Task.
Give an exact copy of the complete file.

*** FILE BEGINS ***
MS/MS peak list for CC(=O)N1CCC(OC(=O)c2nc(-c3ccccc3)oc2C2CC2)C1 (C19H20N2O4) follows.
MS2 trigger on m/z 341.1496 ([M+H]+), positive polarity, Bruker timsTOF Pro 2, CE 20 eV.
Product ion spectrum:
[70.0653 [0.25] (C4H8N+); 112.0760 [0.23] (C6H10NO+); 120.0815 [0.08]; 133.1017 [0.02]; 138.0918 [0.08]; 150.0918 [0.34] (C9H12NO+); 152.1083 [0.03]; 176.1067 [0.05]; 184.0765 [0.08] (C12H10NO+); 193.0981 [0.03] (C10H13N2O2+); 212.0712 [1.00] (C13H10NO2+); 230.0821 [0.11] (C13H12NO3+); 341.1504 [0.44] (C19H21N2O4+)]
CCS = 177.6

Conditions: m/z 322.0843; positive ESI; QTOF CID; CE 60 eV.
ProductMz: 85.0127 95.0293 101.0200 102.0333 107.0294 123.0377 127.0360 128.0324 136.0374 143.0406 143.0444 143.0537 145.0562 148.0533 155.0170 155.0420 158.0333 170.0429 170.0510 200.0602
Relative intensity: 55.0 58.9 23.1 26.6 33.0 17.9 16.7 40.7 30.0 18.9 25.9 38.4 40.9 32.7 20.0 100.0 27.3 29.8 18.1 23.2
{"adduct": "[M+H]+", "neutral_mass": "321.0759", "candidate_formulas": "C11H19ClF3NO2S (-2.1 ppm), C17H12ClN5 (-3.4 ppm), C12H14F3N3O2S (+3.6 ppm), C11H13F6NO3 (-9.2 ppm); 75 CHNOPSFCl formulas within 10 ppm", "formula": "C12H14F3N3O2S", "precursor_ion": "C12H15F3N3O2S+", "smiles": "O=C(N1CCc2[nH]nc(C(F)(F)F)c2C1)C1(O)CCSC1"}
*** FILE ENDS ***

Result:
MS/MS peak list for CC(=O)N1CCC(OC(=O)c2nc(-c3ccccc3)oc2C2CC2)C1 (C19H20N2O4) follows.
MS2 trigger on m/z 341.1496 ([M+H]+), positive polarity, Bruker timsTOF Pro 2, CE 20 eV.
Product ion spectrum:
[70.0653 [0.25] (C4H8N+); 112.0760 [0.23] (C6H10NO+); 120.0815 [0.08]; 133.1017 [0.02]; 138.0918 [0.08]; 150.0918 [0.34] (C9H12NO+); 152.1083 [0.03]; 176.1067 [0.05]; 184.0765 [0.08] (C12H10NO+); 193.0981 [0.03] (C10H13N2O2+); 212.0712 [1.00] (C13H10NO2+); 230.0821 [0.11] (C13H12NO3+); 341.1504 [0.44] (C19H21N2O4+)]
CCS = 177.6

Conditions: m/z 322.0843; positive ESI; QTOF CID; CE 60 eV.
ProductMz: 85.0127 95.0293 101.0200 102.0333 107.0294 123.0377 127.0360 128.0324 136.0374 143.0406 143.0444 143.0537 145.0562 148.0533 155.0170 155.0420 158.0333 170.0429 170.0510 200.0602
Relative intensity: 55.0 58.9 23.1 26.6 33.0 17.9 16.7 40.7 30.0 18.9 25.9 38.4 40.9 32.7 20.0 100.0 27.3 29.8 18.1 23.2
{"adduct": "[M+H]+", "neutral_mass": "321.0759", "candidate_formulas": "C11H19ClF3NO2S (-2.1 ppm), C17H12ClN5 (-3.4 ppm), C12H14F3N3O2S (+3.6 ppm), C11H13F6NO3 (-9.2 ppm); 75 CHNOPSFCl formulas within 10 ppm", "formula": "C12H14F3N3O2S", "precursor_ion": "C12H15F3N3O2S+", "smiles": "O=C(N1CCc2[nH]nc(C(F)(F)F)c2C1)C1(O)CCSC1"}